In New York, actors Cynthia Nixon and Rosie Perez, comedian Kathy Najimy and singer Andra Day joined forces with organizers and advocates at the People’s State of the Union, calling for unity and action in advance of the upcoming 2018 elections.

“We have to love our undocumented brothers and sisters,” Paola Mendoza, artistic director at Women’s March, said at the event. “We have to love our trans communities. We have to love our Indigenous people. We have to love the women who have said #TimesUp and #MeToo. We have to love our planet.”

The speakers also highlighted the power of women to change the nation’s course in November. “Radical women are used to pushing boulders up hills,” Najimy said. “Women by the millions are rising up and demanding change.”

In Washington, D.C., movement leaders struck a similar tone during the State Of Our Union address. National Domestic Workers Alliance Executive Director Ai-jen Poo, Me Too founder Tarana Burke, Mónica Ramirez of the National Farmworker Women’s Alliance, Planned Parenthood President Cecile Richards, MomsRising Executive Director Kristin Rowe Finkbeiner and Arisha Hatch of Color of Change were among those participating in the event, broadcast live during Trump’s own speech, in a push to advocate for policy solutions and mobilize women voters.

“2018 is a critical year for women,” Poo said in a statement before the address. “We have already demonstrated that we are willing to carry more than our share of the weight in defending our democracy. It’s now time for action and solutions — on everything from sexual assault and harassment to low wages and pay equity, from elder care and childcare to paid family leave.”

“We are coming together to give the State of Our Union,” Finkbeiner added in the statement. “We take this unprecedented step because President Trump and so many of our political leaders are completely out of step with women, who are 51 percent of our population; and this is hurting our mothers, sisters, children, economy and our country. Our safety and basic rights—including access to health care, to a living wage, and to the supports we need to care for our children—are under direct attack. For low-income women, women of color and immigrant women, the situation is even worse. Make no mistake: The fight for women’s rights is the fight for our nation’s future.”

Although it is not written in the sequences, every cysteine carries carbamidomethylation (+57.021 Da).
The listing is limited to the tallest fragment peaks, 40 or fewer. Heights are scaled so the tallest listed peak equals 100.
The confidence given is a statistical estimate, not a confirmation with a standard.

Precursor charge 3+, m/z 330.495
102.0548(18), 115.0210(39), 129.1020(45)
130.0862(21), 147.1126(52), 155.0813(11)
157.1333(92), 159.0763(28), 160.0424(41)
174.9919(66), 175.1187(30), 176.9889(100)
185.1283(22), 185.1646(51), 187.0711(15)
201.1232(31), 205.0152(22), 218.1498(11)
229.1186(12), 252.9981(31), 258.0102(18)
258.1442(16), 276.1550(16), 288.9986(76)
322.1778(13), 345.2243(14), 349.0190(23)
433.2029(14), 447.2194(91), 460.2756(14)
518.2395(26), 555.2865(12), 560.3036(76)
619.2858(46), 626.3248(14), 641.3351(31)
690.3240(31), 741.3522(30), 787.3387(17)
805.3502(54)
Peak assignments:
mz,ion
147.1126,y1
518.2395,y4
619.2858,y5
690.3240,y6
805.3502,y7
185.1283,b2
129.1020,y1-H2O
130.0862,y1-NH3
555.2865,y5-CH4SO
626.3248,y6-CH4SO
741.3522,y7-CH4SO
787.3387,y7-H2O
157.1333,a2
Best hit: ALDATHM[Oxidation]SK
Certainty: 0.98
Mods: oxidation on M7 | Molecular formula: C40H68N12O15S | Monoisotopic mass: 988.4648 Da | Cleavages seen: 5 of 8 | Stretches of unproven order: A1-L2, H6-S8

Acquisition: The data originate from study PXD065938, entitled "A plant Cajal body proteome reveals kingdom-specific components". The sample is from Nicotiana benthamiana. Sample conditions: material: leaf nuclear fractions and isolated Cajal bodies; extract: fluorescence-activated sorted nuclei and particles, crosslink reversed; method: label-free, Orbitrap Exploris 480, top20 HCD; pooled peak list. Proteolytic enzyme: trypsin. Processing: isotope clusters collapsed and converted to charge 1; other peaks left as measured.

Trump’s administration, and his first year as president, were marked by a surge in feminist activism and women’s political participation. After his victory, record numbers of women expressed an interest in running for office; in the 2017 elections, they took center stage—and swept it. The historic Women’s March movement, launched around the world with at least 999 marches on all six continents the day after his inauguration, re-invigorated the fight for women’s political and social equality and ushered in a year of “resistance” to the Trump agenda led, by and large, by women.

“The racism, sexism, homophobia, transphobia, Islamophobia, anti-Semitism, ableism and white nationalism that defines Trump’s administration, and is reinforced in much of his State of the Union speech, still exists everywhere—but so do we. And we will challenge it wherever it exists, from the highest seat of power to local policies and decision-making,” Women’s March said in a statement after Trump’s address. “It’s time that we channel the energy and activism into tangible strategies and concrete wins in 2018. The rise of the woman is the rise of the nation and we are the leaders that we’ve been waiting for.”

Kylie Cheung is an editorial intern at Ms. She writes about feminism in politics and pop culture with a focus on reproductive justice. Her work appeared in Rewire, Teen Vogue, The Mary Sue and Mediaite, among others.

 

Carmen Rios is the Digital Editor at Ms. and Contributing Editor and Co-Founder of Argot Magazine; her work has also appeared at BuzzFeed, Bitch, Mic, MEL, Everyday Feminism and Autostraddle, where she was previously Community Director and Feminism Editor. Like everyone else in LA, she once had a podcast; unlike everyone else, she stays pretty zen in traffic. You can find her on Twitter, Instagram and Tumblr.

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Comments

  1. We need women in more positions of authority and in more traditionally male jobs such as law enforcement, military and government and business men have messed up our economy and society

  2. Sarah Newton says:

    Honestly, I feel there is something to the nurturing nature women will now bring to the Senate chambers and beyond. We areally must embrace the opportunity to not only quench all foreign forms of harassment issuing forth from its any and all proponents.

    The SoU speech was more mayhem and drastically overlooked these indiscretions.